including pencils and pens. We share these things constantly at SPA -- which means we share our viruses, too. There are several ways to prevent colds; if you feel the symptoms of a cold, keep yourself hydrated with water and juice. Staying home and getting rest, allows the body to heal and develop immunity to future illness. The Center for Disease Control and Prevention (CDC) recommends you stay at home for twenty-four hours if you have flu symptoms.

March 2013 Issue Volume XXXX Issue 6 Opinion/ Editorial


United Lacrosse sparks new frienships and teamwork Gita Raman

r

Sta

One of the hopes of Girls Lacrosse Head Coach Beth Seibel-Hunt is, “that we get to start, I’m ready to start, and I’m eager to continue to improve our playing record.” There is not much time to get on the field; the snow on the ground has made it difficult to get outside. Instead, the team has been practicing in the Visitation gymnasium. During one of the practices Seibel-Hunt told the girls, “We have to push ourselves since we are not on the field, put in your best effort.” Despite the snowy weather outside, the team is eager to begin with their new players. “We are very strong in the midfield and have an ex-

perienced goalie,” said Seibel-Hunt. This year the Girls JV and Girls Varsity lacrosse teams have about 19 players in total. Five of those players are on Varsity lacrosse, there are four freshmen and one sophomore. “We return with six experienced players and we have nine new players on the team,” said Seibel-Hunt. One of those returning players is freshman Bridget Hoffmann. Hoffmann started playing lacrosse last year as a “bubble” player, meaning that she would switch from JV to Varsity at anytime. This year there are five varsity girls from SPA playing on the team. Hoffmann has said that playing with the Visitation girls is nice, since she knew some of them from her hockey team. When asked about

the best thing about playing lacrosse she said, “It’s fun being with the team, they’re great to be with and play with.” “Lacrosse is a fun sport and it is really easy to pick up. A lot of the girls that tried out made the team this year.” Bridget Hoffmann’s sister, 7th grader Hayley Hoffmann who was one of the girls that made it to the Varsity team, said. This is Hayley Hoffmann’s first year playing lacrosse. With all of the other spring sports Hayley had one key purpose: to meet new people and to have a new experience. Hayley has had similar experience playing hockey. Hayley chose to play this sport mainly because it seemed “almost like playing hockey, except not on the ice.” Hayley’s main goals are to improve her game and learn more about the sport. Seibel-Hunt has been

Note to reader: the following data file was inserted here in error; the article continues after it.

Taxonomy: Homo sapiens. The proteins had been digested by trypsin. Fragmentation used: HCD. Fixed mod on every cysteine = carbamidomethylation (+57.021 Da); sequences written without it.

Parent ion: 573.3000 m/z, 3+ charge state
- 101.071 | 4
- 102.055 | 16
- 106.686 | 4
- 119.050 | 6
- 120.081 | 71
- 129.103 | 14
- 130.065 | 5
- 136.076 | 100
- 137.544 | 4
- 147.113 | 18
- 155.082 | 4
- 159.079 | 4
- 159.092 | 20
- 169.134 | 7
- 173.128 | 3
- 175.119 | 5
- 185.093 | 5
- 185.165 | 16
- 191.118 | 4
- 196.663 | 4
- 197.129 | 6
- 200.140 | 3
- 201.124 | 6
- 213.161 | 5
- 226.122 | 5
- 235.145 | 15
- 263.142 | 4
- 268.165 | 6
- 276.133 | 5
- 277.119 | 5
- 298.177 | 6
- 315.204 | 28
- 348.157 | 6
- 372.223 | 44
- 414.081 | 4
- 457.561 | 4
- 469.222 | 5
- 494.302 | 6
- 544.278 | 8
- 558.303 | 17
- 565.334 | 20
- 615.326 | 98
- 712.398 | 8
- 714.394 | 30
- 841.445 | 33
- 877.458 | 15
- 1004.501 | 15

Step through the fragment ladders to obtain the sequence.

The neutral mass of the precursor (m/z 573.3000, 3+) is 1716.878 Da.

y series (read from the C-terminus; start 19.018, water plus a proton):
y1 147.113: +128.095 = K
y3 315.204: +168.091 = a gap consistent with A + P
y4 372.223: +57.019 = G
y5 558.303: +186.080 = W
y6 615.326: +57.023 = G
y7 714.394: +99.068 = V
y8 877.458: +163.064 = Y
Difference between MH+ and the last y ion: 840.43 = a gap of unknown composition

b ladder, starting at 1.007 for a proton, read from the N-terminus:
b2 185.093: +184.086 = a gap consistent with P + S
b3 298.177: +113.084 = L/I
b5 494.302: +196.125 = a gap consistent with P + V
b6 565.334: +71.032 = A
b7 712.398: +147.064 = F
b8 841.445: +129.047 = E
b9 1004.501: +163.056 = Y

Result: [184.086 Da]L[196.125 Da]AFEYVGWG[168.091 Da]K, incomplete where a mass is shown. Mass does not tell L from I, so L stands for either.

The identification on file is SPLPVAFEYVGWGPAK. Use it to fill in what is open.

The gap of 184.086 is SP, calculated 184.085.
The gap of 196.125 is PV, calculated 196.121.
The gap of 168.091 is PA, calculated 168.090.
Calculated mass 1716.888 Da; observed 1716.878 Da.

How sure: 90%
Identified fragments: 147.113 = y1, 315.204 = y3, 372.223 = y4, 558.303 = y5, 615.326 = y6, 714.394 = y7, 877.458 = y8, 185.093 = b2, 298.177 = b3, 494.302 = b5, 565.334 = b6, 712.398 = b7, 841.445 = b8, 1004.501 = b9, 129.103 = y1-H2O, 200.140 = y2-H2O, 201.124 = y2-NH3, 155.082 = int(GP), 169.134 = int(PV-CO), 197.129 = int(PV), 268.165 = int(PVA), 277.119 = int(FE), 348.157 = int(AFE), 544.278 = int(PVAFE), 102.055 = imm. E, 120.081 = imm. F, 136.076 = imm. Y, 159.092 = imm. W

playing lacrosse ever since she was a freshman in high school. The highlight of her career came during her sophomore year in college, when she was a US National Representative for New England in her regional tournaments. As she increased in the ranking teams, she was then invited for tryouts for the US National Team. Seibel-Hunt was among the top 50 players, but was placed in the lower group and was not able to play for the national team. Seibel-Hunt noted that “it was my best year ever.” Not giving up SeibelHunt continued to play for clubs and sports teams. “The best part is sharing your passion with the team, no question,” said Sibel-Hunt.

April 2013 Issue Volume XXXX Issue 7 Sports


Retirees in Middle and Lower school leave impressions, memories Gita Raman

r

Feature Editor

With tea parties in the Lower School living room and going away receptions in Davern Commons, and special recognition at the Faculty Dinner on May 28, St. Paul Academy and Summit School bids farewell to teachers some students have known since

their days in red and blue uniforms on the Goodrich campus.

Maurine Hatting Administrative Assistant “I’ll miss the people here.”

George Hower MS Math and Science “I liked working with the SPA children, colleagues,

and enjoyed the block schedule.”

Four teachers will be retiring from the Lower School this year:

Tom Lundholm LS 5A Teacher Jane Zeddies Kindergarten

Deb Waddell LS 1/2 Teacher One staff member is job searching after her department restructured:

Judy Mason Registrar “I’ve been here 33 years and have seen so many changes.”

Jayne Nelson Kindergarten

May 2013 Issue Volume XXXX Issue 8 Feature


May 2013 Issue Volume XXXX Issue 8 Feature


May 2013 Issue Volume XXXX Issue 8 Feature


April 2013 Issue Volume XXXX Issue 7 Sports

Gr portfolio 2013  
Gr portfolio 2013  
Advertisement